Chapter 2 : The Desmond Wars and Increasing Brutality
Almost every year from 1546-66 saw offensive hostings by royal armies into the Irish lordships. They aimed to provoke the native Irish into acts that could be considered rebellion, thus warranting (under English law) subjugation with force. The arrival of Thomas Radcliffe, 3rd earl of Sussex, saw the liberal issuing of commissions of martial law. Hundreds were issued in the following years, the terms of which allowed the crown's officers to execute 'suspected enemies'. No burden of evidence was required. Furthermore, the crown granted officers one third of the goods of those they executed, which led to the rise of entrepreneurial violence on behalf of the state. The more they killed, the more the officers could gain. English aggression, Irish resistance and subsequent suppression with an overwhelming force led to ever-increasing levels of bloodshed. The Desmond revolts in Munster were the first significant conflicts Elizabeth faced in Ireland. The Crown armies used spoiling, devastation, crop destruction and unrestrained attacks on civilians to suppress the Irish.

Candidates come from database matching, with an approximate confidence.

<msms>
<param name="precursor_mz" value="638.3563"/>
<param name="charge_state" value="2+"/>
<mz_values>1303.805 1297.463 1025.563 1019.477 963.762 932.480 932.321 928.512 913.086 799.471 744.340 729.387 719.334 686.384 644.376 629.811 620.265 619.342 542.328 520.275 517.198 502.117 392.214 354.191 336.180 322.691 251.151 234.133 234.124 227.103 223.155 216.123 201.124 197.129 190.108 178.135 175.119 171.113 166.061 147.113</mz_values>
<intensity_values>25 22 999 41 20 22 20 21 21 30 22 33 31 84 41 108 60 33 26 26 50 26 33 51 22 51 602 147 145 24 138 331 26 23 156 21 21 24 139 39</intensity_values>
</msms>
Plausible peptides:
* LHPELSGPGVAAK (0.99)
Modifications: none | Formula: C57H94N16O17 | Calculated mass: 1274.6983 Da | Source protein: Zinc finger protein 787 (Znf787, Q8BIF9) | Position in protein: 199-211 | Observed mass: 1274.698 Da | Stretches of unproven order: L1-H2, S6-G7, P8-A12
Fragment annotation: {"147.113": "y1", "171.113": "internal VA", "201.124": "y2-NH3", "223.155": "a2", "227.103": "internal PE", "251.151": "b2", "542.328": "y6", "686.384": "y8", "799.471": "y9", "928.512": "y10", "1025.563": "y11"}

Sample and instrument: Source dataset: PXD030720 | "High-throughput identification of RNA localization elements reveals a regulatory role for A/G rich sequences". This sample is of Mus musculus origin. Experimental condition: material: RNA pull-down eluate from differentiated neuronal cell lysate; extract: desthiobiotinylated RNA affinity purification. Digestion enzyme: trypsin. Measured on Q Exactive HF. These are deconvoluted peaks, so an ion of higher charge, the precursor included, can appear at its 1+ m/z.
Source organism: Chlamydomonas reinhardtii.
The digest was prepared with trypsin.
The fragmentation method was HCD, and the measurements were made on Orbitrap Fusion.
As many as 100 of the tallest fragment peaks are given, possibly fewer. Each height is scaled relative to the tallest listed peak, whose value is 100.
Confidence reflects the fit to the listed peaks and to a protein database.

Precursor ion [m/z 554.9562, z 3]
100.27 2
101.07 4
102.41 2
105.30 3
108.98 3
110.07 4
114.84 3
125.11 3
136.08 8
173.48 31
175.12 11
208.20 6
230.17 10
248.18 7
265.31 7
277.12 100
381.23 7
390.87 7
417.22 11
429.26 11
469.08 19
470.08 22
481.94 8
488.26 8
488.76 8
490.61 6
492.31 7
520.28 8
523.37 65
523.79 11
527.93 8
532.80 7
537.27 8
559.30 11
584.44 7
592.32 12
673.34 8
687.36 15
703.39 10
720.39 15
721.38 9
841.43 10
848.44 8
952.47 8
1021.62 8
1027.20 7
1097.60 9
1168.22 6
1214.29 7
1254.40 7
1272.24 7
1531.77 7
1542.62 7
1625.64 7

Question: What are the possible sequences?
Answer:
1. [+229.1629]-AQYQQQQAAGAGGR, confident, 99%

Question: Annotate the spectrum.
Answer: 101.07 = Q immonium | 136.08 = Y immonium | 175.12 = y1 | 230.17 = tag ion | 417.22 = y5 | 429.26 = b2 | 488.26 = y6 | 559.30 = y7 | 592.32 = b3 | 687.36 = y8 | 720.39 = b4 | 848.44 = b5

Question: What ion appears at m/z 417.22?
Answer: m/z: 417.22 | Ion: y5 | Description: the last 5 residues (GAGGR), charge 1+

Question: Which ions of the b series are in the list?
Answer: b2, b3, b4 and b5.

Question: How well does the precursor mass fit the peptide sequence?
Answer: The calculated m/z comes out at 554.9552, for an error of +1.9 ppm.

Plans to confiscate lands (for the benefit of new English arrivals) sparked the first Desmond War in Munster in 1569. James Fitzmaurice, 10th earl of Desmond (an Anglo-Irish lord) and his Irish allies attacked English colonies in Munster, but the rebellion was poorly coordinated and was crushed quickly. However, the English liberal use of terror tactics fostered enduring hatred. Sir Humphrey Gilbert was one of the fiercest proponents of this type of warfare. During his campaign in Munster in 1569 it was noted of Gilbert's methods:
'The heads of all those (of who sort soever they were) which were killed in the day, should be cut off from their bodies and brought to the place where he incamped at night, and should there be laid on the ground by each side of the way leading into his own tent so that none could come into his tent for any cause but commonly he must pass through a lane of heads which he used ad terrorem...[It brought] great terror to the people when they saw the heads of their dead fathers, brothers, children, kinsfolk, and friends'.
Gilbert was unambiguous in his rationale for these tactics.